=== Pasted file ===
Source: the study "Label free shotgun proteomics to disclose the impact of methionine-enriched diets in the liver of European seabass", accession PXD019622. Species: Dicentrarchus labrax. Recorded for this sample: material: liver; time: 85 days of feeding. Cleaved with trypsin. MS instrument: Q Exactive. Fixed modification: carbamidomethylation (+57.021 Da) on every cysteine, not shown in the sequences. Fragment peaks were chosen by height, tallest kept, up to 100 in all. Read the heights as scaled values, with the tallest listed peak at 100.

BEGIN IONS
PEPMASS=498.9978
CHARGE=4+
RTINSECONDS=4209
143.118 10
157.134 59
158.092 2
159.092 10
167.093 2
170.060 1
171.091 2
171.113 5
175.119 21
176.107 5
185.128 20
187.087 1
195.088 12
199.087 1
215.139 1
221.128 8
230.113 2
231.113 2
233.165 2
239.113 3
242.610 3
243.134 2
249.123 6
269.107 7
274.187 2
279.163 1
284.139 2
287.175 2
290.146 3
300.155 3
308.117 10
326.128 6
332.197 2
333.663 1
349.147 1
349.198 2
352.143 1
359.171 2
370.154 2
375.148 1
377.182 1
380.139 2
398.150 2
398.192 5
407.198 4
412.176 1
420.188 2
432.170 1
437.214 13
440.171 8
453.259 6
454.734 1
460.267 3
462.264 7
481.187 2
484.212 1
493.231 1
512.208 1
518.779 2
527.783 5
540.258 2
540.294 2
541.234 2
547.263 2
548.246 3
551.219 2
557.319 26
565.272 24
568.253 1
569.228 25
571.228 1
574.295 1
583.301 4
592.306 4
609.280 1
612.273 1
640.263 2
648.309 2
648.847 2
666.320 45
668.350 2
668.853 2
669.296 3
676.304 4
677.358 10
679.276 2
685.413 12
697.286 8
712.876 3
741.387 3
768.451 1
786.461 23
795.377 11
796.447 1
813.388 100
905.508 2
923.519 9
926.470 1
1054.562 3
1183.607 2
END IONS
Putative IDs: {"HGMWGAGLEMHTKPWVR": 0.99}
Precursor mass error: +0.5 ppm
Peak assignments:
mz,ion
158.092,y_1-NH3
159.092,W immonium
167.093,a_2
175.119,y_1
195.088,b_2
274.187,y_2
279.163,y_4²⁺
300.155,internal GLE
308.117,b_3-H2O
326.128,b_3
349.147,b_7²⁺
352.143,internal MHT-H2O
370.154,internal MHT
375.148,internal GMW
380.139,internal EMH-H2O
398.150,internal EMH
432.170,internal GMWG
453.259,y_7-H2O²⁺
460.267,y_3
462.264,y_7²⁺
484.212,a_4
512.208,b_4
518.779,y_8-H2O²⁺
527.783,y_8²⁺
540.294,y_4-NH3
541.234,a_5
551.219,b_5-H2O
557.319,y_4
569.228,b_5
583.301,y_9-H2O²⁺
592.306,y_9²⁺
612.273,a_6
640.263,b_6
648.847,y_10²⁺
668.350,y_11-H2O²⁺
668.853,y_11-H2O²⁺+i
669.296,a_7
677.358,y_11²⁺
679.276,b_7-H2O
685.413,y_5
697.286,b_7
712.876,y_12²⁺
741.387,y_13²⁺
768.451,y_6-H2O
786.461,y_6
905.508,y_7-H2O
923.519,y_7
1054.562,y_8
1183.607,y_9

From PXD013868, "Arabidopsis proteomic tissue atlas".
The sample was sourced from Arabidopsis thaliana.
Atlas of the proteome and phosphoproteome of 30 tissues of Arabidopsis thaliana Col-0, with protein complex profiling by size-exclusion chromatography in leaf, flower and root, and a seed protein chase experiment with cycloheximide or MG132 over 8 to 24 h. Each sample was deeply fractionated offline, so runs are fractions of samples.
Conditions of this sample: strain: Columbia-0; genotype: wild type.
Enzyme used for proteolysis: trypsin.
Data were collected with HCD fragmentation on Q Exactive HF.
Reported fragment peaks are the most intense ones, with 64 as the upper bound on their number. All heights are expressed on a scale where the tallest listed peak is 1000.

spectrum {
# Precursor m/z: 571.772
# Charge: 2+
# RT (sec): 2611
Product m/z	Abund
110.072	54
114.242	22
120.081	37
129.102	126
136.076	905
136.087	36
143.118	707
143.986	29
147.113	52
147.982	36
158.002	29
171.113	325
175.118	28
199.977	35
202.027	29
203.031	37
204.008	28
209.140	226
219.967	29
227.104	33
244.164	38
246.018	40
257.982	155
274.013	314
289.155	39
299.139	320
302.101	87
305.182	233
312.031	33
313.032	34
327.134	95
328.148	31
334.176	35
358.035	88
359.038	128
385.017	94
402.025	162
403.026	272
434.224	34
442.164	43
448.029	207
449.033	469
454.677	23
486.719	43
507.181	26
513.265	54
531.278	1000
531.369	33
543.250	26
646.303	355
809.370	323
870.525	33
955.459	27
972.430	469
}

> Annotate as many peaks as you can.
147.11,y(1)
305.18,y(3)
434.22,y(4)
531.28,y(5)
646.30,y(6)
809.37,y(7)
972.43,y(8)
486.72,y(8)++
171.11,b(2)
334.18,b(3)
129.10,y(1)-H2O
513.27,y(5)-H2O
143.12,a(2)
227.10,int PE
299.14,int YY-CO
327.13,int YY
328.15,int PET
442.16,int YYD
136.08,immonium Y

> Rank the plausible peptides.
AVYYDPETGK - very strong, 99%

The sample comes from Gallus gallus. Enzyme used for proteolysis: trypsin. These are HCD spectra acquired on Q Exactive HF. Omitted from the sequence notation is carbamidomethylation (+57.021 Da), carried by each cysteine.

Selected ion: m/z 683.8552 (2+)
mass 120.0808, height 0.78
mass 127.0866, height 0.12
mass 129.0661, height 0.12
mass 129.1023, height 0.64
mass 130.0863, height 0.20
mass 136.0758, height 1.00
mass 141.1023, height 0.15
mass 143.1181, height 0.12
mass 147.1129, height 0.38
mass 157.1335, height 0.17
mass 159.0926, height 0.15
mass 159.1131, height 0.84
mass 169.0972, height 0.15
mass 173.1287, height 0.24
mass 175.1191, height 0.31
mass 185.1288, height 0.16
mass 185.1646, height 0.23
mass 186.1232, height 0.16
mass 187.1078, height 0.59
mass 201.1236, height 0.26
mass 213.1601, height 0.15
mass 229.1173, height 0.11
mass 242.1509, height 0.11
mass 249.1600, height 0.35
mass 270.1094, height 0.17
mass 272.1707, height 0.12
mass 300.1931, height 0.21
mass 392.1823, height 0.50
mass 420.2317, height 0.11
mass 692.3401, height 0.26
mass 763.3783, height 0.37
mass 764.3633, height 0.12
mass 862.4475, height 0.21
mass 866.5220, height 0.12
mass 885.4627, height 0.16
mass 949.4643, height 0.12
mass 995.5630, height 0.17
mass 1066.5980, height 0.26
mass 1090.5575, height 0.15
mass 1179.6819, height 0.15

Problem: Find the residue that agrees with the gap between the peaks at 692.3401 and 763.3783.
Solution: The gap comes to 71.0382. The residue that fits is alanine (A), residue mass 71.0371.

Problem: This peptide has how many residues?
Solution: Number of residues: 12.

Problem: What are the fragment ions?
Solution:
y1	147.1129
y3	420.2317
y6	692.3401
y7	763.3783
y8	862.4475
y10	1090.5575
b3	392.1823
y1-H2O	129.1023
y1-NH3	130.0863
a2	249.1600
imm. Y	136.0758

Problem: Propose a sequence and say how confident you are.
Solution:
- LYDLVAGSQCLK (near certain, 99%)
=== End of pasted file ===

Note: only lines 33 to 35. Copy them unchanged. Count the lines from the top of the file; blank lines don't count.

287.175 2
290.146 3
300.155 3